“After the revolution, unemployment increased even more. The youth started drinking, taking drugs. It just got worse. Prices rose. Youth unemployment grew.”
He calls the Islamic party Ennahda fascists who are ruining democracy.
“Does it look dark for Tunisia?”
“Not at all,” he replies. “I’m optimistic. It’s not night. We’re rather in a fog that’s about to lift soon. We won the first revolution, but a second one is needed. One social and one financial. We managed to change politics, but not the financial system, which remains the same as during the dictatorship.”
At the back of the café next to the square where Mohamed Bouazizi set himself on fire, Issaouis Bilels sits in a red leather sofa and smokes.
He never made it to Spain. Time is moving slowly. For three years, he has been unemployed. His brothers support the family. He knows many people here. He often gets coffee for free. Cigarettes too. He has a place here.
“I want to leave for a better future but I want to know what I’m doing when I leave. I don’t just want to leave my family and everyone without having any idea of what to do. That’s why I cancelled when my friend got a job in Cuba,” he says.
He speaks softly. Brings to life the memory of his pool buddy.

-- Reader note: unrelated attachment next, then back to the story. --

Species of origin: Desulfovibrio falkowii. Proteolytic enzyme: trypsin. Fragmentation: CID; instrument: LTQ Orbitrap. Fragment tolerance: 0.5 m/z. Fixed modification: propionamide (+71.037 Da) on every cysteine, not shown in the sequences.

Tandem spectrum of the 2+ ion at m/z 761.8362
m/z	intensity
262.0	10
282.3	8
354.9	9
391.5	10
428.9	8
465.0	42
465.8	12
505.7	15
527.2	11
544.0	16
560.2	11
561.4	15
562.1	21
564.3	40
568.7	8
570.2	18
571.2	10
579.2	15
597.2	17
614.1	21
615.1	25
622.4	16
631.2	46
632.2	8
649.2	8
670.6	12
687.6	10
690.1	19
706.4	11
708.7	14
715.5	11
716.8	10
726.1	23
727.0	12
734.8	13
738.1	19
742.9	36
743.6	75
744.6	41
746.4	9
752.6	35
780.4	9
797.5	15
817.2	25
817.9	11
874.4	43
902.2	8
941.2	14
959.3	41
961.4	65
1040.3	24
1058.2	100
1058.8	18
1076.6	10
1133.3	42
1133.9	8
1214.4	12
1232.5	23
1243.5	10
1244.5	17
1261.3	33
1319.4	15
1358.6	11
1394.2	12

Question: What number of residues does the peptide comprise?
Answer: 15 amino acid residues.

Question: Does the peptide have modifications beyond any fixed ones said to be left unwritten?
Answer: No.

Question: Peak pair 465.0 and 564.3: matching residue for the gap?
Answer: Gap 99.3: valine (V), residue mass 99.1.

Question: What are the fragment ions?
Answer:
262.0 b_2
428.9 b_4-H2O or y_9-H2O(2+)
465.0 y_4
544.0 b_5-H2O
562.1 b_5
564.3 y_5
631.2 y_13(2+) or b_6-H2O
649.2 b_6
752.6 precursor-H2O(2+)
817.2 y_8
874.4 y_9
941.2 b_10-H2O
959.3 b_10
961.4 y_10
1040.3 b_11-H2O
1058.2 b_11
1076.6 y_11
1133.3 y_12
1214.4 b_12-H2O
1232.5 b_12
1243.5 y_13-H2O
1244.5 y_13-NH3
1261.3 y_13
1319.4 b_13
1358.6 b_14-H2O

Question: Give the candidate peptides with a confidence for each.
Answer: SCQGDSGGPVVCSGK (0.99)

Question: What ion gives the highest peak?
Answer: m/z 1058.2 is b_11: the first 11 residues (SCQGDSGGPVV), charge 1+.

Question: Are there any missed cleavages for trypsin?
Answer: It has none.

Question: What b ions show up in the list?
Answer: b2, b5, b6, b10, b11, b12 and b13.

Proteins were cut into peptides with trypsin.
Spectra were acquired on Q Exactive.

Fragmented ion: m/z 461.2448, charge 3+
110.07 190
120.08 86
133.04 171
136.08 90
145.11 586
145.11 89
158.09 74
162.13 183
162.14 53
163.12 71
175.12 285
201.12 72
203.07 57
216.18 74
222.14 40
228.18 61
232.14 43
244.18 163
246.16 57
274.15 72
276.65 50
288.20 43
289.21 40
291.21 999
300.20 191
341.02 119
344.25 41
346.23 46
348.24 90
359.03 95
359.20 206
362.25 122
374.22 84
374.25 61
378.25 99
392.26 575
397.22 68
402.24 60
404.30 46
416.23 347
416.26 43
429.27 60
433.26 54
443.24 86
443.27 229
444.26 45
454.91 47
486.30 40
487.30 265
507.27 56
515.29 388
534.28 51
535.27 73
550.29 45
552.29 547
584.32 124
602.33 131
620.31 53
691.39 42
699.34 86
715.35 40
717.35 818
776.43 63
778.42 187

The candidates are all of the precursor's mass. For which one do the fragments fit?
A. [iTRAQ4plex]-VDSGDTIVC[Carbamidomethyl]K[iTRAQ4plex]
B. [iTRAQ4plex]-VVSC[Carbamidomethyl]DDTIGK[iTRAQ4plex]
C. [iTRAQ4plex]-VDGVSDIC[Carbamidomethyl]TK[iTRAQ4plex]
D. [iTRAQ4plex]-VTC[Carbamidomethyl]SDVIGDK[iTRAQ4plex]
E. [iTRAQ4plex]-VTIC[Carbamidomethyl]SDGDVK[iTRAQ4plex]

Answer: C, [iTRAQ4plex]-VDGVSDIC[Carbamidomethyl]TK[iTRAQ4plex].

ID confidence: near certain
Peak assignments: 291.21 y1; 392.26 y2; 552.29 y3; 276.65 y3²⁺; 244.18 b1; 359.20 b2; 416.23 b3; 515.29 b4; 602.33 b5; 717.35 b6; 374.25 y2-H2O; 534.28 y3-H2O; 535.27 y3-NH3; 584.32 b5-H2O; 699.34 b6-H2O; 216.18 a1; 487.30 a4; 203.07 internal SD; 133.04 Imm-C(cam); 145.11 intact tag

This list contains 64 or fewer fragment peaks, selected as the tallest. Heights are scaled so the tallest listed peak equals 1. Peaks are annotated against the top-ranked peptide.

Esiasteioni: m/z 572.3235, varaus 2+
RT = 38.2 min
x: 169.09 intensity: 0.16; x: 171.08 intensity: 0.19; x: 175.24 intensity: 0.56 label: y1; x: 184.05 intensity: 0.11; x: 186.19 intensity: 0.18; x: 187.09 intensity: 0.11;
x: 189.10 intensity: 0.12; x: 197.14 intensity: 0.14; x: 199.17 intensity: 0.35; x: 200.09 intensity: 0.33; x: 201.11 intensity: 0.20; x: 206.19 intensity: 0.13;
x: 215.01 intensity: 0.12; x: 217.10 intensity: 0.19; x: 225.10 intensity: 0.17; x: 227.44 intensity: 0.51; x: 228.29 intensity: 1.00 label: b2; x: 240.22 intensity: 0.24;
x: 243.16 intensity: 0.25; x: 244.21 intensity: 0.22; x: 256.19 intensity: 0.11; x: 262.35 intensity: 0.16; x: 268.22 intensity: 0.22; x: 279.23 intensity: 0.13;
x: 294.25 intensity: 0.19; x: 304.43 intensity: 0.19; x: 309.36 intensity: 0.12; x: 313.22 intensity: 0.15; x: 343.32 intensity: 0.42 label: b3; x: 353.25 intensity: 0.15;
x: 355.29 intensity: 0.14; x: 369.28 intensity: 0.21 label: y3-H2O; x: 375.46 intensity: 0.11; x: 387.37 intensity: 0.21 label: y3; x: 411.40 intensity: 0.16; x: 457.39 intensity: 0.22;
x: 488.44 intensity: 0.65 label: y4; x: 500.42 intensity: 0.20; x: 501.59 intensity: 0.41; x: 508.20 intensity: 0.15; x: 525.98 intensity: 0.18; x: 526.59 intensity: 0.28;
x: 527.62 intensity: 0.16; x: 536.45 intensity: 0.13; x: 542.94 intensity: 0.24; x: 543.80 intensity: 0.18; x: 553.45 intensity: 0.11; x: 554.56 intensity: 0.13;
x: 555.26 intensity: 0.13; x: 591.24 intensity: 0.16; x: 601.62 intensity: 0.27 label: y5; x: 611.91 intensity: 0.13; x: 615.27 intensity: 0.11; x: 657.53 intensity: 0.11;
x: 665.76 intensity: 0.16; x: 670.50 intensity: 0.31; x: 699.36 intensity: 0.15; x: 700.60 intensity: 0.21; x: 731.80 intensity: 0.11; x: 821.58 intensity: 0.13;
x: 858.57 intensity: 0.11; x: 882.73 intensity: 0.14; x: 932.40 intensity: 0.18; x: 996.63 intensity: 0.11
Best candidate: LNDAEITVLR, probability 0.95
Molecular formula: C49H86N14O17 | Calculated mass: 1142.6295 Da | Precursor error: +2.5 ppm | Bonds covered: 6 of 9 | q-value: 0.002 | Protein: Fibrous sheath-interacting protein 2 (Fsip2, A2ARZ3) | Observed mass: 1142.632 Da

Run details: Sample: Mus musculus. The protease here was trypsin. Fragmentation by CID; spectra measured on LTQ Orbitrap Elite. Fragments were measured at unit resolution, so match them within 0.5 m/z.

He remembers him from the vegetable market where he worked too. Mohamed Bouazizi may have been six years older than him but they sometimes caught up as people do in small towns. They both hung out in a place where they played pool and foosball.
“He was a regular guy. Wasn’t into politics, religion or anything. He never made much of a fuss. He was not at all like me.”
Issaouis Bilels says that back then he used to provoke the police. He smoked pot, drank and was growing a beard.
“They thought I was a Salafist but I just wanted to show that I was entitled to have a beard if I wanted to,” he said.
On December 17, 2010 he was sitting in a cafe.
“Someone came in and told us. I could not understand it.”
Like many others, he went to the square to see what had happened.
He doesn’t believe that Mohammed wanted to kill himself. That the self-immolation was a mistake, perhaps it could at best be described as a symptom of wounded masculinity.
Mohamed was upset that a police officer had hit him. There was nothing strange about it. The police were often in the square. Asked for documentation. Harassed. Demonstrated their power.
But Mohamed was hit by a female police officer. It was humiliating.
“He lost face. He wanted redemption. Several people urged him to do something.”
Being hit might have been the thing that tipped him over the edge in a society where prices were going up and hunger was a constant threat.
He protested. Turned up at the town hall just behind the square. But they refused to see him.
That’s when he poured the liquid over himself. Everyone was watching.
“I think it was mostly a threat.”
But nothing happened.
26-year-old Mohamed Bouazizi waited. Probably hoped someone would pay attention his protest. But all was quiet. The officials just watched. No one responded. He lit himself up. Witnesses said they stood still and watched him burn.
A taxi driver ran out with a fire extinguisher, but by then it was too late. Mohamed had already set North Africa ablaze.
© Inter Press Service (2018) — All Rights ReservedOriginal source: Inter Press Service